On Feb. 18, 2021, NASA's Perseverance Rover touched down on the surface of Mars. As earthlings celebrated the momentous occasions, videos and photographs that were supposedly taken from the Martian surface started to circulate on social media.
While NASA's Martian rovers (the Jet Propulsion Laboratory has landed five rovers on Mars: Sojourner, Opportunity, Spirit, Curiosity, and Perseverance) have truly captured some fantastic photographs from the surface of Mars, we have encountered at least two misleading pieces of media in the days after Perseverance's arrival there. The first supposedly captured audio from the red planet. (In that case, the video featured decades-old audio that was picked up by a seismometer, not a microphone. You can read more about that here.) The second supposedly showed a view of Earth, Venus, and Jupiter from the surface of Mars.
This is not a genuine photograph that was taken from the surface of Mars, and this image did not originate with NASA.
This image supposedly showing Earth, Venus, and Jupiter from the surface of Mars has been circulating online since at least 2012. Science blogger Phil Plait examined the photo at the time and found that this was a computer generated image, not a genuine photograph. The biggest giveaway was that the letters "NE" (for Northeast) could be spotted in the bottom corner of the image, indicating that it was made with planetarium software such as Starry Night or SkySafari.
The letters are "NE". As in, "northeast" ... is exactly what you see when you use planetarium software on a computer to display the sky. Programs like Starry Night, SkySafari, and so on will put the cardinal directions (north, south, and so on) along the horizon to indicate what direction you’re looking. And many of them will display the appearance of the sky from other planets. It’s clear that’s what we have here: a rendered view from Mars using planetarium software.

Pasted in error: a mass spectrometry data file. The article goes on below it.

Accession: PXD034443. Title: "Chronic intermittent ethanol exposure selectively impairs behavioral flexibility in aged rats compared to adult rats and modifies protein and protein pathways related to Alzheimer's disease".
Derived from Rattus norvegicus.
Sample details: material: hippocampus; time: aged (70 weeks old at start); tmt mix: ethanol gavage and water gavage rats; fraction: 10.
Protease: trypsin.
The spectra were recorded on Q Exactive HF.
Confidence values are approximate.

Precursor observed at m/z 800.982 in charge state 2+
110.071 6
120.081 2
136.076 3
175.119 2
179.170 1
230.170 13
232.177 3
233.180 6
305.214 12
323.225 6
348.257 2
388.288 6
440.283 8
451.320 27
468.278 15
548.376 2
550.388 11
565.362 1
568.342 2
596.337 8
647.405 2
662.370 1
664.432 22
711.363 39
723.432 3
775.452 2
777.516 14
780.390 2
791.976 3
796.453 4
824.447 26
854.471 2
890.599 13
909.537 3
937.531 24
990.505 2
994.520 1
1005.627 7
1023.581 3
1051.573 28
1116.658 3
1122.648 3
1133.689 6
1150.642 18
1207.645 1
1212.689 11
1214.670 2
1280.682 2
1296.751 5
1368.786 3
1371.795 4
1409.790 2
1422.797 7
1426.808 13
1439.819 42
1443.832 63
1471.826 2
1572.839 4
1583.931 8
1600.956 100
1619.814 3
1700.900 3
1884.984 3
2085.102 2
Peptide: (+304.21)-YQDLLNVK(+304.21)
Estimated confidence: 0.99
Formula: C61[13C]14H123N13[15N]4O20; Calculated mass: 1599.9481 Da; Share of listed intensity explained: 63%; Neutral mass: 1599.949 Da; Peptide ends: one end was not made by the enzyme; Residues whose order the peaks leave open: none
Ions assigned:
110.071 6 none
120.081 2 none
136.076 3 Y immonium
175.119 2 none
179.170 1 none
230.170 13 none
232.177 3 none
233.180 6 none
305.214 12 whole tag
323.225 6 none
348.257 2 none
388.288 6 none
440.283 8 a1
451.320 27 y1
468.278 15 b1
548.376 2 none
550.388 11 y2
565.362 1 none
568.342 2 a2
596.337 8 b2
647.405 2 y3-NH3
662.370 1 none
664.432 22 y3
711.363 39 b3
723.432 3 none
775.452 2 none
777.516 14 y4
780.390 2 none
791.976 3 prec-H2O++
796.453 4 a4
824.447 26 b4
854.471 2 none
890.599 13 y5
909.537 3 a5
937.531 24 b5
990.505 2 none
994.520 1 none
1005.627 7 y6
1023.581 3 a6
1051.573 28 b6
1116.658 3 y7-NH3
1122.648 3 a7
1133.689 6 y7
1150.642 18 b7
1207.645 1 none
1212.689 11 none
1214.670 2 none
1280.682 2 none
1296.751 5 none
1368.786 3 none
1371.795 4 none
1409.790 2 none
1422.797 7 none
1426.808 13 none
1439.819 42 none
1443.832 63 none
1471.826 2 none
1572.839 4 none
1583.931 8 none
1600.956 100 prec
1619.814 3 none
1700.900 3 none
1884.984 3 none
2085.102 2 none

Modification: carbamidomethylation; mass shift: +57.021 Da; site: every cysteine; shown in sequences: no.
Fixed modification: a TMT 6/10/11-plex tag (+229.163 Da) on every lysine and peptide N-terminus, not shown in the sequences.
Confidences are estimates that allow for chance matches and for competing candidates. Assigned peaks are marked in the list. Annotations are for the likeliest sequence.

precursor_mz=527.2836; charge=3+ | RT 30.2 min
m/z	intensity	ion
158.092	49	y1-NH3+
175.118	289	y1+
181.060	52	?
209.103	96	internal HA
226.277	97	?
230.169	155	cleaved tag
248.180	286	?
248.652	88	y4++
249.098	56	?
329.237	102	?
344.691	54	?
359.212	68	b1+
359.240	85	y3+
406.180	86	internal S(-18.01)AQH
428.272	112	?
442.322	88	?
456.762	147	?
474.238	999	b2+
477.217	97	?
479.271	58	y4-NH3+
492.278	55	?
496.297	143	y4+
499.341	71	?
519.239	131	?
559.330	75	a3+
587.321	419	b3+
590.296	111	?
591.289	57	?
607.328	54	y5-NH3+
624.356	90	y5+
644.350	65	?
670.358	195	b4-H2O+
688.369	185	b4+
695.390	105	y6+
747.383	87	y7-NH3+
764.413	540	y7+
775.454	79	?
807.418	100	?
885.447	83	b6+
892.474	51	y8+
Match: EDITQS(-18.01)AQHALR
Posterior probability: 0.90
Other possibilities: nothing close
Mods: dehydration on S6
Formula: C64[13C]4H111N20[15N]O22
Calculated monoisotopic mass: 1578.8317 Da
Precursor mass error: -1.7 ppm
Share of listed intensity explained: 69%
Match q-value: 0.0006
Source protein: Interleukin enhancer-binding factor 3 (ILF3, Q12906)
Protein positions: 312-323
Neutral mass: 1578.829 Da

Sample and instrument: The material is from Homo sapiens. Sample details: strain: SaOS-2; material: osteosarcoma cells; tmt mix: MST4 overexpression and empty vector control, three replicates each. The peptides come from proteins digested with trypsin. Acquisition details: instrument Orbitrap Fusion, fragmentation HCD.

Plait's theory that this was created with planetarium software appears to be right on the money. This image can be traced back to a June 2010 blog post on the Blogger website riofriospacetime. The original post by Louise Riofrio, who writes in their profile that they are a "full-time scientist," explains that "this is the view you would see" if you had been standing on the surface of Mars at 1:14 PM Universal Time on July 15, 2010. While we can't confirm that this is truly what the Martian sky would have looked like at this date, Plait wrote that this celestial scene is certainly possible.
Another major giveaway is that this image can't be found on NASA's website.
While the above-displayed image is not a genuine photograph taken from the surface of Mars, NASA has truly captured an image of the Earth from the red planet. In 2014, NASA shared an image taken by the Curiosity Rover that showed the Earth and the moon shining bright in the Martian sky: